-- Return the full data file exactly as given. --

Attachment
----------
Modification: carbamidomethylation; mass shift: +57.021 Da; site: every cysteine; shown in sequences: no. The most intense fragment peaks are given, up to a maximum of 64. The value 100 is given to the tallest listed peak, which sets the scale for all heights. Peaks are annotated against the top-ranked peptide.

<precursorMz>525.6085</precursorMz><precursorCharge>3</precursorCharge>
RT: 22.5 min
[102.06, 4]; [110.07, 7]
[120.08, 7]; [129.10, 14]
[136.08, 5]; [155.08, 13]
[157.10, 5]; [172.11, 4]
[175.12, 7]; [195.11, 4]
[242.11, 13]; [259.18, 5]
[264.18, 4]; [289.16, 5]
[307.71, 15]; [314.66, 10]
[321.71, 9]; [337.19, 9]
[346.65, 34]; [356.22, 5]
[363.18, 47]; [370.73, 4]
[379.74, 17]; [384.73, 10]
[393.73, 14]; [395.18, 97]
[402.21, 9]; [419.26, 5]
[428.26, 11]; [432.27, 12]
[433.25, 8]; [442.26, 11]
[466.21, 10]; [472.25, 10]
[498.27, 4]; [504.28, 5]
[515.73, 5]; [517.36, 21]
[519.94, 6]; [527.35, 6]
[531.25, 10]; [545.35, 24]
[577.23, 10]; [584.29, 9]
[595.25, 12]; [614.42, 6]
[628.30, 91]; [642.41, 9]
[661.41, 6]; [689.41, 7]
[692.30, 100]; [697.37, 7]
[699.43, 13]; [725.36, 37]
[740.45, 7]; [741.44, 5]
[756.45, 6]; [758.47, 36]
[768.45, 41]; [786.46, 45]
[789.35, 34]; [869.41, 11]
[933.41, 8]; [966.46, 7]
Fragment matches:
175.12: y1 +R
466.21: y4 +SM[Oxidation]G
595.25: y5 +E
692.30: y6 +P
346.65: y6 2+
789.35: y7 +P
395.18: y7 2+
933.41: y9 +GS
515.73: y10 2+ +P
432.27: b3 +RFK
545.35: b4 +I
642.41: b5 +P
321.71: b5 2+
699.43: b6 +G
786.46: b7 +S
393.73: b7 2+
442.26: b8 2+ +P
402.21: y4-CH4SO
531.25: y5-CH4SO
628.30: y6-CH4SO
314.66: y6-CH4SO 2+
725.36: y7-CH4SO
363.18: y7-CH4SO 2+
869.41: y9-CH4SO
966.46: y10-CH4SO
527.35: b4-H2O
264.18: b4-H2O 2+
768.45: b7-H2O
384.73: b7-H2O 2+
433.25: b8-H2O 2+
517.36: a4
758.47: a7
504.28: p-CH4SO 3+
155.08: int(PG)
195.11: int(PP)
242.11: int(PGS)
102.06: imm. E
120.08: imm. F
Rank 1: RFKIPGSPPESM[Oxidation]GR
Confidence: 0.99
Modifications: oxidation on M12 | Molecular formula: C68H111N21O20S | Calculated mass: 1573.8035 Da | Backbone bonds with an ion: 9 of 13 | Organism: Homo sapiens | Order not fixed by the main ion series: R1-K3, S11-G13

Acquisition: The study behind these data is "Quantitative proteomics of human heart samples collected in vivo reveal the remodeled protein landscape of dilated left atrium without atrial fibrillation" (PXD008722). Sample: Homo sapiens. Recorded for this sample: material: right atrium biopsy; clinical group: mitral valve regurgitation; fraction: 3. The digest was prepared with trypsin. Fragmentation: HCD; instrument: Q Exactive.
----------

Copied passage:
Modification: carbamidomethylation; mass shift: +57.021 Da; site: every cysteine; shown in sequences: no. The most intense fragment peaks are given, up to a maximum of 64. The value 100 is given to the tallest listed peak, which sets the scale for all heights. Peaks are annotated against the top-ranked peptide.

<precursorMz>525.6085</precursorMz><precursorCharge>3</precursorCharge>
RT: 22.5 min
[102.06, 4]; [110.07, 7]
[120.08, 7]; [129.10, 14]
[136.08, 5]; [155.08, 13]
[157.10, 5]; [172.11, 4]
[175.12, 7]; [195.11, 4]
[242.11, 13]; [259.18, 5]
[264.18, 4]; [289.16, 5]
[307.71, 15]; [314.66, 10]
[321.71, 9]; [337.19, 9]
[346.65, 34]; [356.22, 5]
[363.18, 47]; [370.73, 4]
[379.74, 17]; [384.73, 10]
[393.73, 14]; [395.18, 97]
[402.21, 9]; [419.26, 5]
[428.26, 11]; [432.27, 12]
[433.25, 8]; [442.26, 11]
[466.21, 10]; [472.25, 10]
[498.27, 4]; [504.28, 5]
[515.73, 5]; [517.36, 21]
[519.94, 6]; [527.35, 6]
[531.25, 10]; [545.35, 24]
[577.23, 10]; [584.29, 9]
[595.25, 12]; [614.42, 6]
[628.30, 91]; [642.41, 9]
[661.41, 6]; [689.41, 7]
[692.30, 100]; [697.37, 7]
[699.43, 13]; [725.36, 37]
[740.45, 7]; [741.44, 5]
[756.45, 6]; [758.47, 36]
[768.45, 41]; [786.46, 45]
[789.35, 34]; [869.41, 11]
[933.41, 8]; [966.46, 7]
Fragment matches:
175.12: y1 +R
466.21: y4 +SM[Oxidation]G
595.25: y5 +E
692.30: y6 +P
346.65: y6 2+
789.35: y7 +P
395.18: y7 2+
933.41: y9 +GS
515.73: y10 2+ +P
432.27: b3 +RFK
545.35: b4 +I
642.41: b5 +P
321.71: b5 2+
699.43: b6 +G
786.46: b7 +S
393.73: b7 2+
442.26: b8 2+ +P
402.21: y4-CH4SO
531.25: y5-CH4SO
628.30: y6-CH4SO
314.66: y6-CH4SO 2+
725.36: y7-CH4SO
363.18: y7-CH4SO 2+
869.41: y9-CH4SO
966.46: y10-CH4SO
527.35: b4-H2O
264.18: b4-H2O 2+
768.45: b7-H2O
384.73: b7-H2O 2+
433.25: b8-H2O 2+
517.36: a4
758.47: a7
504.28: p-CH4SO 3+
155.08: int(PG)
195.11: int(PP)
242.11: int(PGS)
102.06: imm. E
120.08: imm. F
Rank 1: RFKIPGSPPESM[Oxidation]GR
Confidence: 0.99
Modifications: oxidation on M12 | Molecular formula: C68H111N21O20S | Calculated mass: 1573.8035 Da | Backbone bonds with an ion: 9 of 13 | Organism: Homo sapiens | Order not fixed by the main ion series: R1-K3, S11-G13

Acquisition: The study behind these data is "Quantitative proteomics of human heart samples collected in vivo reveal the remodeled protein landscape of dilated left atrium without atrial fibrillation" (PXD008722). Sample: Homo sapiens. Recorded for this sample: material: right atrium biopsy; clinical group: mitral valve regurgitation; fraction: 3. The digest was prepared with trypsin. Fragmentation: HCD; instrument: Q Exactive.